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Sunday, April 24, 2011

Nellie has 2 babies!!!!

Dr. Rob stopped by Thursday night to try to find Nellie's nest again. When he clicked his key to lock the car, Nellie heard the sound and came right away. He barely had time to set up the platform with the mouse and Nellie was there immediately and flew to one of her babies to give it the mouse. We all went to see where she flew and saw Nellie and her baby and then another baby. Rob put another mouse out and Nellie didn't even wait for us to give her some room-she flew within 2 feet of us and grabbed the second mouse to give to the other owlet. They are on the Duke Mansion grounds. As you go up the driveway by the brick columns, jus as you turn left they were in the mass of pine trees. Right now they are branching which means just that. They practice flying by hop/jump/flying from branch to branch. Usually mom shows them they way and they follow. By now it's hard to tell which direction they went because there are so many trees they could follow. They could be still on the Duke grounds or around Edgehill Park or the back yards of the people on Edgehill. They way to find them is to look up and listen. The babies are very demanding at this point and cannot hunt for themselves yet (fly first, then hunt) so mom and dad are feeding them as well as themselves. You can listen for the sound of the owlets crying to see where they are. You can listen for crows as they are the ones that most often chase the owls away from the trees. They are unrelenting. You can also listen for the cardinals as they will sound the alarm for the other birds that a predator is near. When you hear these sounds, look up to find them. Remember that as predators, part of their cunning is that they fly silently so you will never hear them approach-usually it's the other birds that let you know. You will also hear more from Ned and Nellie. As the babies cry for food, they often hoot at each other to see where they are and whose turn is it. They should be around for another 3-4 weeks before they have to find their own territory and separate from mom and dad.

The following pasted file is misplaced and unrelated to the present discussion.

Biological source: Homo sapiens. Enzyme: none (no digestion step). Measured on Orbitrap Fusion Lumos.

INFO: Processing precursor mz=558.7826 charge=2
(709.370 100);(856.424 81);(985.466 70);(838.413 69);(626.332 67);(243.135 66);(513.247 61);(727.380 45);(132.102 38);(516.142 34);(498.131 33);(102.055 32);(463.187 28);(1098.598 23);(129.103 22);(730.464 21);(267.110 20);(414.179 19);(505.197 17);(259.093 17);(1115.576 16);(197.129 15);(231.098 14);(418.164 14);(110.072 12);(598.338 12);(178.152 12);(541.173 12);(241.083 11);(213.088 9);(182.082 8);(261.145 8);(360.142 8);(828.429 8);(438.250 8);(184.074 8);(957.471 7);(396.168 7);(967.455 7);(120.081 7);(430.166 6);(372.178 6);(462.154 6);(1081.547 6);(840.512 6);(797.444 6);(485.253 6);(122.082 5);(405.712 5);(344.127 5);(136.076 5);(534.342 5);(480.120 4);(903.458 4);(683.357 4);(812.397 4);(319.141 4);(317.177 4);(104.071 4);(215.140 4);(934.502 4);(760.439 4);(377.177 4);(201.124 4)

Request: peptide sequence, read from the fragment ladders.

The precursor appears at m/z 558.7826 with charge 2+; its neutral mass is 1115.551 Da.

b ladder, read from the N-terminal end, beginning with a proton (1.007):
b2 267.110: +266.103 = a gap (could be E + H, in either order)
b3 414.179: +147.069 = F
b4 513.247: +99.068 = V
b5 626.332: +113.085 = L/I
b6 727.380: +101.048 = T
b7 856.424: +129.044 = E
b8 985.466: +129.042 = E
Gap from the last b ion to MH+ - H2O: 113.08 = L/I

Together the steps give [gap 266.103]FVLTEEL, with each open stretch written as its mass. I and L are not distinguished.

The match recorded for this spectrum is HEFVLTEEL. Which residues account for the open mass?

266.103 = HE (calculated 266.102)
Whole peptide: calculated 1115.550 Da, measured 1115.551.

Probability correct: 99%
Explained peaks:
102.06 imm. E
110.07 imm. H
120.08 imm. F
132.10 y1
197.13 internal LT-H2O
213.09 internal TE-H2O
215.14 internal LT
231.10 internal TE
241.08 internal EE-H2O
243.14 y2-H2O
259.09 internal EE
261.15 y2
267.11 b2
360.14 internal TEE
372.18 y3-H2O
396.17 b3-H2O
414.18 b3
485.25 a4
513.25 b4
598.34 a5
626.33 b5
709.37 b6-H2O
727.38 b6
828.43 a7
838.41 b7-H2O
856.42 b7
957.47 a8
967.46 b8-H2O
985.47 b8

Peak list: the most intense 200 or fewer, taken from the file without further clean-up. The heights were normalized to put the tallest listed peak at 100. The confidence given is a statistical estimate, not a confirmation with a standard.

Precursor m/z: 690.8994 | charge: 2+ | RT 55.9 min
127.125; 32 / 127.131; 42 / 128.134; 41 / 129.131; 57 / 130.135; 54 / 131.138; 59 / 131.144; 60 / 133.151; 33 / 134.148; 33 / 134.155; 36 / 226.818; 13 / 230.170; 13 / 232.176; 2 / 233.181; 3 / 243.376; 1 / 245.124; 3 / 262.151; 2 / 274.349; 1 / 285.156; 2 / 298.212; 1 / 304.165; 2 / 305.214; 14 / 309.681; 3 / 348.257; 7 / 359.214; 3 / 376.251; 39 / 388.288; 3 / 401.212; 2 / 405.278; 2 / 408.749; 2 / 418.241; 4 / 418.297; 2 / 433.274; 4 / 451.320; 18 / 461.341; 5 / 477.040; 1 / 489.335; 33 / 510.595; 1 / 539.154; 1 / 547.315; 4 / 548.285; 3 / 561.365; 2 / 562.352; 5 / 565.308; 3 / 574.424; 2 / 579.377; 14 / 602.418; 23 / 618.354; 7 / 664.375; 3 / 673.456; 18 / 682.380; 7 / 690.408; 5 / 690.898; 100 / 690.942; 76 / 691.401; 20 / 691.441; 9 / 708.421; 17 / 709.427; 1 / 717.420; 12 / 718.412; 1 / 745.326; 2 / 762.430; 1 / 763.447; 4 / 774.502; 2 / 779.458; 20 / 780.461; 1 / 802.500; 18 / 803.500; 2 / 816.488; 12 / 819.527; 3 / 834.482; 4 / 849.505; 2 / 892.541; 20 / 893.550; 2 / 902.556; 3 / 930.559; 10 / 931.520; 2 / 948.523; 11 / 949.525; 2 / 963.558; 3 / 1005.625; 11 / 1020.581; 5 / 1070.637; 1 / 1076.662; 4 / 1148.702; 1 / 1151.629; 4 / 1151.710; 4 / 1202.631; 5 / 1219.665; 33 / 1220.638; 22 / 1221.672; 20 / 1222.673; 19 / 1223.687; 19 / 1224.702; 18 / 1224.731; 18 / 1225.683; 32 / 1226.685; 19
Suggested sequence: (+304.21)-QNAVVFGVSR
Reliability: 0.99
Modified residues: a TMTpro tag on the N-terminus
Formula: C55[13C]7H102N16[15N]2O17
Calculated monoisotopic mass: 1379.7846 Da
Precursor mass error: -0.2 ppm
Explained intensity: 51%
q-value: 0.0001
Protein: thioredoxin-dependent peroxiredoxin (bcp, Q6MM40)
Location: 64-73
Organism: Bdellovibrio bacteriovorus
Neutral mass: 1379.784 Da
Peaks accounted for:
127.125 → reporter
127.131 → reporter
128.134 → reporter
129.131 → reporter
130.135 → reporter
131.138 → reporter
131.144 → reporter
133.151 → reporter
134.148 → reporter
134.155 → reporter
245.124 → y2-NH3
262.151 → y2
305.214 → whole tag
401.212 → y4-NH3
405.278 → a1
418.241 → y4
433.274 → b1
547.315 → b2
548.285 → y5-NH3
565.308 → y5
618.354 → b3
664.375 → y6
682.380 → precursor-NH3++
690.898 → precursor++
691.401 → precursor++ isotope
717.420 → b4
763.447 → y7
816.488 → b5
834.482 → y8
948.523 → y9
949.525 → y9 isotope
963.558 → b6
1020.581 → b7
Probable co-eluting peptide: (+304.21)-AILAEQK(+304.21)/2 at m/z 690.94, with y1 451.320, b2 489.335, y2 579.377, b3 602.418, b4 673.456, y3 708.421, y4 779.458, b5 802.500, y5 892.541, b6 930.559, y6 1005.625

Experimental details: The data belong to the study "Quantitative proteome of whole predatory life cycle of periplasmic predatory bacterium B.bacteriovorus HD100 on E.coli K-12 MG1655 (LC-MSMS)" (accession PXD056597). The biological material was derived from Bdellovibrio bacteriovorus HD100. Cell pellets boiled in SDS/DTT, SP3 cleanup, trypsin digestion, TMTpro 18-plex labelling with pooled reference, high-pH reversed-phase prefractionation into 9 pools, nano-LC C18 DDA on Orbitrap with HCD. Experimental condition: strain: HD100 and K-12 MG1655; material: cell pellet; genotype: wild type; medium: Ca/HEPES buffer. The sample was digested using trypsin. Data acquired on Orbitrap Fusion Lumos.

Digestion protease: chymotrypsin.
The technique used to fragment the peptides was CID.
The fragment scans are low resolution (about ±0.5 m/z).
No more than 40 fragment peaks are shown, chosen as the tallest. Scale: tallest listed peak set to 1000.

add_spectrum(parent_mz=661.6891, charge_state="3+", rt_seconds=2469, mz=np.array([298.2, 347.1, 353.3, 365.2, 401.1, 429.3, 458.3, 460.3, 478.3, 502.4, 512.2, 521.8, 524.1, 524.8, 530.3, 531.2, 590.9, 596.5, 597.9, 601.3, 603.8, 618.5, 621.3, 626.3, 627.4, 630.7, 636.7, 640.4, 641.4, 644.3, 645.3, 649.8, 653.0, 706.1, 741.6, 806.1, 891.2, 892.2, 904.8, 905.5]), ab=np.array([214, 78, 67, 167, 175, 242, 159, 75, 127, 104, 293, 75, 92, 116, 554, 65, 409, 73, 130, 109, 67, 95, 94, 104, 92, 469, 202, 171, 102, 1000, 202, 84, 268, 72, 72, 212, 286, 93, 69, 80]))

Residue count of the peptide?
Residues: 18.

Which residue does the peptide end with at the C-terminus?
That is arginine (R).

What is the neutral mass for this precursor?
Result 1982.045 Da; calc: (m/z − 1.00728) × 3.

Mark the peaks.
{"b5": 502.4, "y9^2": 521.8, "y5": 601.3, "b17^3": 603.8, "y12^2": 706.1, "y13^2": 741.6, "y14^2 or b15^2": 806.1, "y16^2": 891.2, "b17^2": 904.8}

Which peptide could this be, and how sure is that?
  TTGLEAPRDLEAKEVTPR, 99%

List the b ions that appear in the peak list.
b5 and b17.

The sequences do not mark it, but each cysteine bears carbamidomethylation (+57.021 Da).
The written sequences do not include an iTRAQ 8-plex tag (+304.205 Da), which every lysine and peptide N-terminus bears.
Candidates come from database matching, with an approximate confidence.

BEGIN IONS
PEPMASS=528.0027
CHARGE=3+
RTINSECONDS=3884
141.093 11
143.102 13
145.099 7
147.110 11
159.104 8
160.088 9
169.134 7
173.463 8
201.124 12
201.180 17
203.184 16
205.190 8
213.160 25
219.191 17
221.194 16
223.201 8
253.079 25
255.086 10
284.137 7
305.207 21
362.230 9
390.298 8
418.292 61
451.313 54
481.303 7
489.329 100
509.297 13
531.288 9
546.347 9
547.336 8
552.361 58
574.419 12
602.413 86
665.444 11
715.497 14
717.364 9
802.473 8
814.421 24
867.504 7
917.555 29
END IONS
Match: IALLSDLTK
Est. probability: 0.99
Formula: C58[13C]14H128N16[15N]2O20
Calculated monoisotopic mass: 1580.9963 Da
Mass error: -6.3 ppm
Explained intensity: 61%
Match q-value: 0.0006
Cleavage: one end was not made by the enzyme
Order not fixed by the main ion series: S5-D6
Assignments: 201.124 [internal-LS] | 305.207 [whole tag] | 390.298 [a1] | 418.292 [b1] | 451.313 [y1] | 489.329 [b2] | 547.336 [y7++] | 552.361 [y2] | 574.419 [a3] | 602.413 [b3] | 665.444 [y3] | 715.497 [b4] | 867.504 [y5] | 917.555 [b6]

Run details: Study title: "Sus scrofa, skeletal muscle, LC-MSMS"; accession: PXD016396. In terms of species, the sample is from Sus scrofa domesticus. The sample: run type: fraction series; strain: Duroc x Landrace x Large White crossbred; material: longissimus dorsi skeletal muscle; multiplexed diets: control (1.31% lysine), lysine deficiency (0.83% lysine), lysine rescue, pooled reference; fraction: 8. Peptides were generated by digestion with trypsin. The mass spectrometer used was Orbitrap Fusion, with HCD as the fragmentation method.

On another note, we have kept the camera on to watch the family of squirrels who moved in. Because of the camera angle, we never see much of them but now they are big enough to be jumping around while mom tries to keep them in the box but they don't listen. It won't take Ned and Nellie long to figure that out. We also found out we have several flying squirrels around. They are nocturnal so we don't often get a chance to see them but they are flying around lots. The best surprise was a raccoon who decided to check out the box. Other than the great horned owl and cars, barred owls really have no predators themselves but raccoons will eat owl eggs. Many of Dr. Rob's nests have raccoon guards around them and we will have to add one. You have to wonder if maybe that is why Nellie decided not to nest there-maybe she saw the raccoon hanging around...
And the last thing is a really good book that a friend gave to me about owls. It has the best drawings I've seen and has 20 pages all about the barred owl. The title is The Owls of North America by Allan Eckert and illustrated by Karl Karalus published in 1974 by Doubleday. Ebay has several copies and Amazon has several used copies at very good prices.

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